Friday, September 4, 2009

SyncComm 0.95 Exception Handling

Despite the delay of the last SyncComm’s version it has finally  been released. There are important improvements which I have been working on during the last months. One of such improvements is the enhancement of exception handling between the WCF component and the client’s generated proxy.

By default, when an exception occurs on the WCF Service the client proxy does not entirely deserialize the fault message received. Thus, when the exception is caught by the caller method the exception message thrown by the WCF Service is not available although the message has been sent and received. Just not right.

To solve this issue some changes have had to be made on CFClientBase class, especially on processReply method. If you wish to get further information about how it works, see WCF Guidance for Mobile Developers, section Error Handling.

Throwing exceptions from WCF SyncComm components

Each ServiceContract implementation has its own try..catch statement and all those methods throw the exception in the same way. Basically, “an exception” contains:

  • Exception/InnerException message
  • Fault reason text (‘friendly’ message)
  • Fault code
    • An universal identifier
    • WCF namespace

Check the following code extracted from SyncComm.Service.SyncService class’s constructor.

catch (SqlException sqlex)
Guid id = Guid.NewGuid();

//display detailed exception information on console
string.Format ("Exception {0}: {1}", id.ToString(), sqlex.Message));

//throw and exception for being catch by client
throw new FaultException<string>(sqlex.Message, new FaultReason(
new FaultReasonText("SQL Server is not available. Please try later.")),
FaultCode.CreateSenderFaultCode(id.ToString(), ""));

catch (Exception e)
Guid id = Guid.NewGuid();

//display detailed exception information on console
string.Format ("Exception {0}: {1}",id.ToString(),e.Message));

throw new FaultException<string>(e.Message, new FaultReason(
new FaultReasonText("SyncService unavailable. Contact SyncService support.")),
FaultCode.CreateSenderFaultCode(id.ToString(), ""));


As you could appreciate, there are some issues you may pay attention on. At first, throwing the entire exception message is not a good practice because the exception message could contain sensitive information. On the other hand, the error message should head the user to perform any action he might do to solve it, hence, despite the WCF SyncService is not available due to technical reason, for example, SQL Server is not available because it is being restarted for maintenance purposes , which solutions is trivial, the friendly message that might be thrown should be:

“SyncService unavailable. Contact SyncService support or try again later.”

Instead of:

“… The server was not found or was not accessible. Verify that the instance name is correct and that SQL Server is configured…”

This kind of message personalization is possible right now by SyncComm.

Exception’s unique identifier represented by System.Guid object should be useful for identifying such exception on both sides. For example, consider the next exception thrown on server side:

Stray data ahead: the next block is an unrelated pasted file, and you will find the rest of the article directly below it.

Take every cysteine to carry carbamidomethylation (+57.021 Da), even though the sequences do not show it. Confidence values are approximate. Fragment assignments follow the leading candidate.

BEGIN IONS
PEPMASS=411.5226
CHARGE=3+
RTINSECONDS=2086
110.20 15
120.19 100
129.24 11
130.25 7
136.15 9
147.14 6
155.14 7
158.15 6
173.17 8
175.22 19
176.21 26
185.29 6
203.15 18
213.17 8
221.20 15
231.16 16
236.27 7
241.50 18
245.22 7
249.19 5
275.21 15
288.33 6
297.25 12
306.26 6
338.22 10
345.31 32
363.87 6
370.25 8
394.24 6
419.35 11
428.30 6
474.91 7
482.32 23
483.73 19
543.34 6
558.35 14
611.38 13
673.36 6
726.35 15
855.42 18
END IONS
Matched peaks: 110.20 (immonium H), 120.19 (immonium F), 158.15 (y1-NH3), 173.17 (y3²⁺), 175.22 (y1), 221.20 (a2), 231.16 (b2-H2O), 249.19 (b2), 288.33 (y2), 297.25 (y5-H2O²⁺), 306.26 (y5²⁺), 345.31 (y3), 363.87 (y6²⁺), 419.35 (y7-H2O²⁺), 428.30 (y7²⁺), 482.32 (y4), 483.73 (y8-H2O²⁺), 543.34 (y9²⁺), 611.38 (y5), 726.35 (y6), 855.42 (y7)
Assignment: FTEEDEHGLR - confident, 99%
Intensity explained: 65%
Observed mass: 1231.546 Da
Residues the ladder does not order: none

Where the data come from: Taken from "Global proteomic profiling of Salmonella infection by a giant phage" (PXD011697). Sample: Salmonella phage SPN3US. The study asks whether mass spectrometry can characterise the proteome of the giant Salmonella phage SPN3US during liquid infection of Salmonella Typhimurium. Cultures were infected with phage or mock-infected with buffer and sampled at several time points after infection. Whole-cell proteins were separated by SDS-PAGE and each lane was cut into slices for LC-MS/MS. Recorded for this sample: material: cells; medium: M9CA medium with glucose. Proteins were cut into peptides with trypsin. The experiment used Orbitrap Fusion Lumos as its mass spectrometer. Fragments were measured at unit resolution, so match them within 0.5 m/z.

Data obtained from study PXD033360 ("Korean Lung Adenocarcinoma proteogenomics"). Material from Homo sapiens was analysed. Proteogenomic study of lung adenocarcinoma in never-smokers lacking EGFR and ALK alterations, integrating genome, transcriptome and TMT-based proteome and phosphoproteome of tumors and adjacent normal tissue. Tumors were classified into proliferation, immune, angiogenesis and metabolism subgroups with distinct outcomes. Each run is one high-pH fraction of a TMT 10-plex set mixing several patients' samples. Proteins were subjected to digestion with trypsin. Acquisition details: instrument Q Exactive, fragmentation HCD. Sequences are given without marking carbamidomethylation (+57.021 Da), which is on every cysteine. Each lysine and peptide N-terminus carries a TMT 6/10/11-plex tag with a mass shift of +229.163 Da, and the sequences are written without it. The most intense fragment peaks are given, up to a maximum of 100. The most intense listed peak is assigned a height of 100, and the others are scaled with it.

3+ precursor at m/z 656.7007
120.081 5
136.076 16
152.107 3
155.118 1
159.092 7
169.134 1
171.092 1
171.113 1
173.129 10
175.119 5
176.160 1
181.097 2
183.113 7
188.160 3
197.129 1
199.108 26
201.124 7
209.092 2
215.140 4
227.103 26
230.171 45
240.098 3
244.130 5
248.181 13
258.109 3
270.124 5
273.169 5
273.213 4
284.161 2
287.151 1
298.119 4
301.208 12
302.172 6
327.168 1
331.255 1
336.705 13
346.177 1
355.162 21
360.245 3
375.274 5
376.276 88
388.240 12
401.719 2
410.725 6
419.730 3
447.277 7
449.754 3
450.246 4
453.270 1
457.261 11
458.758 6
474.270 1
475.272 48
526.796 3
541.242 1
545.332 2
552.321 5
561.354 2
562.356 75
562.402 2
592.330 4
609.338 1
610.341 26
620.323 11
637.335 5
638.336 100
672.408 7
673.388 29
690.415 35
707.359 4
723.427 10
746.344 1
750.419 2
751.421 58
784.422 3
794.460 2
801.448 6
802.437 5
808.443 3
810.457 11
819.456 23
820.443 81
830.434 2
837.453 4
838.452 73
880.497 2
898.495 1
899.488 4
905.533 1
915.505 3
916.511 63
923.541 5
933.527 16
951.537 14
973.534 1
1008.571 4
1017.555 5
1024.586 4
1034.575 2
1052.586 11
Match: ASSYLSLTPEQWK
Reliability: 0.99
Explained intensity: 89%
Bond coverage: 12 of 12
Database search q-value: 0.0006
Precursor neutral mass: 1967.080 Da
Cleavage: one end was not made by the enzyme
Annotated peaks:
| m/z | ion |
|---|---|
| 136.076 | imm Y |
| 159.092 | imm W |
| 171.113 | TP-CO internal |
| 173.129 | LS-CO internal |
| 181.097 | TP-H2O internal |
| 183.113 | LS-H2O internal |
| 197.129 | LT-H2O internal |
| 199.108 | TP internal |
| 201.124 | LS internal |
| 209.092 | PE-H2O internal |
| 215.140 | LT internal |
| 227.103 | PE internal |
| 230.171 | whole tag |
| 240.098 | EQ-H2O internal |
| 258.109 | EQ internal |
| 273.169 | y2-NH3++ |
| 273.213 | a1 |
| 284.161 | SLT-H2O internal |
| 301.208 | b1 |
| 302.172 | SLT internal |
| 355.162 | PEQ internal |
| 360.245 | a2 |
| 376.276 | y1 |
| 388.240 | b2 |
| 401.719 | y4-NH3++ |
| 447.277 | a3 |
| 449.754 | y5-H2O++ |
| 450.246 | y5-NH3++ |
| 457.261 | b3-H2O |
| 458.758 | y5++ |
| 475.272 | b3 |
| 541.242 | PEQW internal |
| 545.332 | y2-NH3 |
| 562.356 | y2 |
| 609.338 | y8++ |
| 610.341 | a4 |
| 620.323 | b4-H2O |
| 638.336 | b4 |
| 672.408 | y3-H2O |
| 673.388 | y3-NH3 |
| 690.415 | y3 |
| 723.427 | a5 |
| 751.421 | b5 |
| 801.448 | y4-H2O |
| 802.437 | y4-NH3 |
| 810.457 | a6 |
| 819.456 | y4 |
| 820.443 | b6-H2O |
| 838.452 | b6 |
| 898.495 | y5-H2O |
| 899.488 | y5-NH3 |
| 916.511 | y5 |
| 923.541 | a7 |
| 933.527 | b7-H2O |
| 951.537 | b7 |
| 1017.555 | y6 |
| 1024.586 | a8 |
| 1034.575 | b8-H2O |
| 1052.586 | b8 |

FaultException message is sent to client whilst FaultException is shown on ServiceHost console application:


Handling exceptions by SyncComm client

The SyncAgent’s Sync() method’s call is wrapped by try…catch statement. After a call of the method any exception will be caught by one of the following Exception types:

  • CFFaultSyncException which catches all application’s exceptions thrown by WCF Service.

  • CommunicationException which catches any communication error in either client or server side.

  • Exception which catches any other non-typed exception, for example channel’s timeout expiring.

Let’s talk about CFFaultSyncException type case. This exception type returns a bunch of information about exception caught and thrown by WCF Service. The most important thing is that inside this object we have a couple of description fields of the source exception. Recall the structure of FaultException explained above. There is a friendly message as well as more technical one. The friendly message is the one you should drop onto application screen whilst technical one is such you should log to be checked later. Remember, entire exception has a unique identifier that corresponds with FaultException thrown by server.

Here you are an example showed above, about how it is handled by client:


At the result, friendly message is dropped:


Whilst a more detailed exception’s message is properly logged.

The code of the client would be something like:

catch (CFFaultSyncException faultEx)
Cursor.Current = Cursors.Default;

MessageBox.Show(string.Format("FaultCode: {0}\r\nFaultReason: {1}\r\nHasDetail: {2}",
faultEx.FaultCode, faultEx.FaultMessage, faultEx.HasDetail));
catch (CommunicationException communicationException )
//is the emulator cradled? does it reach SyncService endpoint?
catch (Exception e)
//something is not configured properly
//HResult -2146233087 maybe database must be reinitialize